available to take a job. This would halt the flood of Han Chinese
into Tibetan areas.

The Chinese government would also ease restrictions on monasteries
and on the intake of monks, and curb the mandatory "patriotic
education" campaigns that only leave Tibetans feeling less patriotic.
Young boys would be allowed to enter monasteries, but the monasteries
would then be obliged to teach the boys the Chinese state curriculum,
including Chinese language, in addition to religious education.

The Tibetan language would also be used in government offices in all
Tibetan areas, alongside Chinese, and there would be a new push (as
there was in the 1980s) to increase the proportion of ethnic Tibetans
holding government and party positions. The upshot would be a Tibet
that remains politically under the control of the Communist Party. It
would not be a democracy or a multiparty system, but it would be able
to preserve its character indefinitely as a distinctly Tibetan and
Buddhist region, both inside and outside the formal Tibet Autonomous
Region. And Tibet can be free only if it is first preserved.

For the Chinese, such an agreement would resolve the Tibet question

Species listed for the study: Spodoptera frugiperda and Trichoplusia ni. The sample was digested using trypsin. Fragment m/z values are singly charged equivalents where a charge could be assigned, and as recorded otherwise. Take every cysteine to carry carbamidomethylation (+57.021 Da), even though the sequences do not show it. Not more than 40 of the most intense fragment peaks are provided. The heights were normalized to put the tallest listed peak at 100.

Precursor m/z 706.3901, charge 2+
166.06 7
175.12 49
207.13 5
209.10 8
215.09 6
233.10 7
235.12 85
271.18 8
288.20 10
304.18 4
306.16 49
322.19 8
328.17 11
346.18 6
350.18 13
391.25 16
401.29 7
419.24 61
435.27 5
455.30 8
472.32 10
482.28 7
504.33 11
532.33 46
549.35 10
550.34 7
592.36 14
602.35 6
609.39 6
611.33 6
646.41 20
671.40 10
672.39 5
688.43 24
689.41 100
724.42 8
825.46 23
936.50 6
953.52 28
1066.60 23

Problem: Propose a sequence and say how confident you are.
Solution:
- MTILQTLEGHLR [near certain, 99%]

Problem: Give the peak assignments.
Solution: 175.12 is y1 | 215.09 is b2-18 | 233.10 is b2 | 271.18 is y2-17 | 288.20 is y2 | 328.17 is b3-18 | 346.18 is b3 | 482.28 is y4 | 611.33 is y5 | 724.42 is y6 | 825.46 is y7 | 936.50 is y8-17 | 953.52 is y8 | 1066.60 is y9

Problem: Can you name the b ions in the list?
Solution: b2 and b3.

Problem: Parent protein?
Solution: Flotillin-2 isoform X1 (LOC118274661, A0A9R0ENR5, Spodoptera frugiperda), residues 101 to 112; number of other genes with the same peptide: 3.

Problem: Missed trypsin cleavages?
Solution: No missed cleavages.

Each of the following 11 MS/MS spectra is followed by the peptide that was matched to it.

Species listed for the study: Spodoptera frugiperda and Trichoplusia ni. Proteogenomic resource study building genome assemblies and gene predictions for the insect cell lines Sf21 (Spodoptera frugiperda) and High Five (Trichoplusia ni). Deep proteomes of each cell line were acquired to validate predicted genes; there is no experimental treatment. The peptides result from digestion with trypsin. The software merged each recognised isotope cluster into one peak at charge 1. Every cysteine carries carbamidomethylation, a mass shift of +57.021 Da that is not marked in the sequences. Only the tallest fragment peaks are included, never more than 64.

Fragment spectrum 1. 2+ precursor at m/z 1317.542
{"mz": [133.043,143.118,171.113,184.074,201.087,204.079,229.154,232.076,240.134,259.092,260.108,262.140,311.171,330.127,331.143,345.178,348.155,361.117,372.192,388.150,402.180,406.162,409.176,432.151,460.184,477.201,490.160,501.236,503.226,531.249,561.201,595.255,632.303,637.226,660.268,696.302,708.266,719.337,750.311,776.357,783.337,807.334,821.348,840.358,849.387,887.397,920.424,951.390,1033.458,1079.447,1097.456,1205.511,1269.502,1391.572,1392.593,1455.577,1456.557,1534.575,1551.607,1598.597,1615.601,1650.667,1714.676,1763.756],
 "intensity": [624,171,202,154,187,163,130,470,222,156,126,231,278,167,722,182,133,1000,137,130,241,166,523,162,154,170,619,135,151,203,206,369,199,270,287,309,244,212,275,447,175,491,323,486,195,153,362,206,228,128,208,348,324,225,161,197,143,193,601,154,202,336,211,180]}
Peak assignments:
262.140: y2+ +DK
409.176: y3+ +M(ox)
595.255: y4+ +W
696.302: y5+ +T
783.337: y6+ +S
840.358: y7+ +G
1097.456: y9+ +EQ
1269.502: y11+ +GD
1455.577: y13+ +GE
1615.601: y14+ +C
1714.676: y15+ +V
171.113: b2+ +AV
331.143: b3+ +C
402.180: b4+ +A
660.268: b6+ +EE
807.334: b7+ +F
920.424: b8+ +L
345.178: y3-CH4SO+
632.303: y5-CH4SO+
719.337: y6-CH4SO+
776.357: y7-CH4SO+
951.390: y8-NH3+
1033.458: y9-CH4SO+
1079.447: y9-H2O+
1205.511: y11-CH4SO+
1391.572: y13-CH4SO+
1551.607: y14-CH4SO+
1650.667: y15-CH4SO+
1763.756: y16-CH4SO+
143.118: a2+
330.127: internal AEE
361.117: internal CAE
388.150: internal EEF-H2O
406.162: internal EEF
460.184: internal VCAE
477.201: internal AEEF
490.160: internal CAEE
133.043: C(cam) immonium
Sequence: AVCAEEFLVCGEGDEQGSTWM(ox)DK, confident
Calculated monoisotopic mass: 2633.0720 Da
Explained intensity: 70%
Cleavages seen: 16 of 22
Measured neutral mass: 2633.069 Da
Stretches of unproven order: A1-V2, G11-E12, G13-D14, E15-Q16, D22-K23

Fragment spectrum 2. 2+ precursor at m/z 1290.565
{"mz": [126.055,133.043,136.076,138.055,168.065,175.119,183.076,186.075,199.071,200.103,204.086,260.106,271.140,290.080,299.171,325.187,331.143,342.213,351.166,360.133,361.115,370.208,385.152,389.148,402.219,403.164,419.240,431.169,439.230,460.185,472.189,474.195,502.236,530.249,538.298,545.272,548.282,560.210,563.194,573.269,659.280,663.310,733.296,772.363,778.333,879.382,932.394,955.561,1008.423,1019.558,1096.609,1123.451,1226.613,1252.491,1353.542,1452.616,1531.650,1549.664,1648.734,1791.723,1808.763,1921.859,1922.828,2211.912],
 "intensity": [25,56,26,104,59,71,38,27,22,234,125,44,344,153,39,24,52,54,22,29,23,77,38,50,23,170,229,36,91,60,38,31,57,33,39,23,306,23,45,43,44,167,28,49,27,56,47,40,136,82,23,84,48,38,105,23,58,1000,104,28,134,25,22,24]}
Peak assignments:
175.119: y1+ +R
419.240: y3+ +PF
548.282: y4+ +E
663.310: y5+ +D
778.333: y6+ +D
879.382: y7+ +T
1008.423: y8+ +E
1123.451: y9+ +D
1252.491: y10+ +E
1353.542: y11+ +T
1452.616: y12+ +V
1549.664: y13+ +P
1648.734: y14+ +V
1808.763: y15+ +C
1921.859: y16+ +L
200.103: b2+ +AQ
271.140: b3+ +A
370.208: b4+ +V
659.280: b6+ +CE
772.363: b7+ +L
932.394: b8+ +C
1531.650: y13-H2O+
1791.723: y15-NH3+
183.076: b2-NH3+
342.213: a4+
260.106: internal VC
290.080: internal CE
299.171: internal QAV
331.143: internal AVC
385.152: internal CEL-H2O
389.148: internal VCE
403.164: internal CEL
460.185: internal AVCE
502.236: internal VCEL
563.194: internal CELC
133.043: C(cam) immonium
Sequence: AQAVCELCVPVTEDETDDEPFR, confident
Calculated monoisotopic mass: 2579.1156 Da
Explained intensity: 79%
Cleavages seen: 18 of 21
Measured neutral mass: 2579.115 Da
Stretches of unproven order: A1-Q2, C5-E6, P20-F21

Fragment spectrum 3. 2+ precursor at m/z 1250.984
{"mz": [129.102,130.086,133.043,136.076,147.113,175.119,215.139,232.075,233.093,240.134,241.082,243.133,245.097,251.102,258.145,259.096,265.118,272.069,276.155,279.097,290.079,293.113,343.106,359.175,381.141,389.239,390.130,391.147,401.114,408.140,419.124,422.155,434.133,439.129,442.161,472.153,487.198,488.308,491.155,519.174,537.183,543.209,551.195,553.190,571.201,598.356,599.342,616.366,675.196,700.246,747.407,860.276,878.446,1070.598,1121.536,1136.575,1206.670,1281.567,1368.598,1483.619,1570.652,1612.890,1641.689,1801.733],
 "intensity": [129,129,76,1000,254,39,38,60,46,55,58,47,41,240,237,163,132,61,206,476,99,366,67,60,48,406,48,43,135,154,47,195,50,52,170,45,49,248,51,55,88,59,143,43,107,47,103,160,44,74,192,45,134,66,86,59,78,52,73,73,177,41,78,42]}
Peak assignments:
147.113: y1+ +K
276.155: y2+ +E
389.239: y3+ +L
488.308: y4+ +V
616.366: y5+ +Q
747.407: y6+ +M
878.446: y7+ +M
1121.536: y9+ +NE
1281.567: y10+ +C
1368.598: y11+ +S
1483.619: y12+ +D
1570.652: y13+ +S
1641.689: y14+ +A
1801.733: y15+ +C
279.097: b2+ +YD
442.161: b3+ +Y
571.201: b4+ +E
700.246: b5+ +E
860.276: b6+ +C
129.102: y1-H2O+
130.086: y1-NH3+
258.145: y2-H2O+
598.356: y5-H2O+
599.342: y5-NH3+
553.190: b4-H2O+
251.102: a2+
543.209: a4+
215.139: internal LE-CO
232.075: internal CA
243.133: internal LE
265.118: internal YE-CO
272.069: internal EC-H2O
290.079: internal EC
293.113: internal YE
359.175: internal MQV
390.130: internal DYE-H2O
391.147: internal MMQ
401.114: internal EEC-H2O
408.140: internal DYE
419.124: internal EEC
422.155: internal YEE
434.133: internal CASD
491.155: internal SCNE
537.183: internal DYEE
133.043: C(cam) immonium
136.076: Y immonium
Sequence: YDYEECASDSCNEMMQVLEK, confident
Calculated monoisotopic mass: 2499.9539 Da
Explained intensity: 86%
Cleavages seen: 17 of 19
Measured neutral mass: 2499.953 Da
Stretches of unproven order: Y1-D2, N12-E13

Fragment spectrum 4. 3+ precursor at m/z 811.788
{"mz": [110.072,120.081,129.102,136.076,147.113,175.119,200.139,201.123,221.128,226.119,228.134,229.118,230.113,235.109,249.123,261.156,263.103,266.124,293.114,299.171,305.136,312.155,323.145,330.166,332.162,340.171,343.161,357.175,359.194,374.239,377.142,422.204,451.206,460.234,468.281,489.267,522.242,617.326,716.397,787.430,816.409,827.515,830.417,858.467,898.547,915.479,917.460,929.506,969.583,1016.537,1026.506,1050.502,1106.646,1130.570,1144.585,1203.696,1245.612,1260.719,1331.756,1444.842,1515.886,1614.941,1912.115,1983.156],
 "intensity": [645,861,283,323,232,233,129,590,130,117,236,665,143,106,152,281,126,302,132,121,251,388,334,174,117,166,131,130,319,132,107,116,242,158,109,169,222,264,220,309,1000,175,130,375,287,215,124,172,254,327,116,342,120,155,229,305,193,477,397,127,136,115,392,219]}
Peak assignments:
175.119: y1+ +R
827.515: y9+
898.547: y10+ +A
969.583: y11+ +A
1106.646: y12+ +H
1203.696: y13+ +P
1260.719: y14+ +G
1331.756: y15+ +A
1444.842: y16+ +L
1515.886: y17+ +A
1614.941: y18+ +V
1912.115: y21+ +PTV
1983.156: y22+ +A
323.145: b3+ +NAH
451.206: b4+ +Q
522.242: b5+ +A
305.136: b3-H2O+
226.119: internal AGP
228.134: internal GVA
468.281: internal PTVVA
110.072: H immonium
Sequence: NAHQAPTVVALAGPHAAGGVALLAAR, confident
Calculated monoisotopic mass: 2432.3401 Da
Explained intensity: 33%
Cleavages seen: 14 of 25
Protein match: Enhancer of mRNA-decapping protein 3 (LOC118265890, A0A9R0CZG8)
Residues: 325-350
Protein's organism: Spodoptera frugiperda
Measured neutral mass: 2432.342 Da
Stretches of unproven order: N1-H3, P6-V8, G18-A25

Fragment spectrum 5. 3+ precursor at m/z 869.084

and end an international embarrassment, as well as prevent the rise
of protests and terrorism for decades to come.

My conversations with both sides make me think that this is
achievable. The Dalai Lama recognizes that his past efforts haven't
worked in the face of increasingly hard-line Chinese policies, so he
is willing to try new approaches.

As for China, it has raised Tibetan standards of living impressively
over the last 20 years, but its repression has lost Tibetan hearts
and minds. Vicious Chinese denunciations of the Dalai Lama, and
particularly the contempt that some local Chinese officials display
toward Tibetan culture, exacerbate the resentment. As a start, China
should remove the hot-headed Communist Party secretary for Tibet,
Zhang Qingli, who brightens any room by leaving it.

The Dalai Lama knows that other peacemakers have broken the ice with
bold initiatives to prove their seriousness; we discussed Sadat's
visit to Israel as one such move. So the Dalai Lama is reaching out.
That is one reason he agreed that I could report his acceptance of
Communist Party rule.

"On account of Buddhism's emphasis on rational thinking, the Tibetans
are capable of embracing reality by accepting some of the de facto
situation on the ground," added Lodi Gyari, the Dalai Lama's envoy to
talks with China.

The senior Chinese leadership should respond by expressing serious
interest in talks at the presidential or prime ministerial level. In
ancient days, the Olympics were a time to suspend conflict. In that
spirit, the two sides should get to work to prepare for a visit by
the Dalai Lama in November, followed by top-level negotiations aimed
at a historic resolution of the Tibet question.

The ball is in the Chinese court.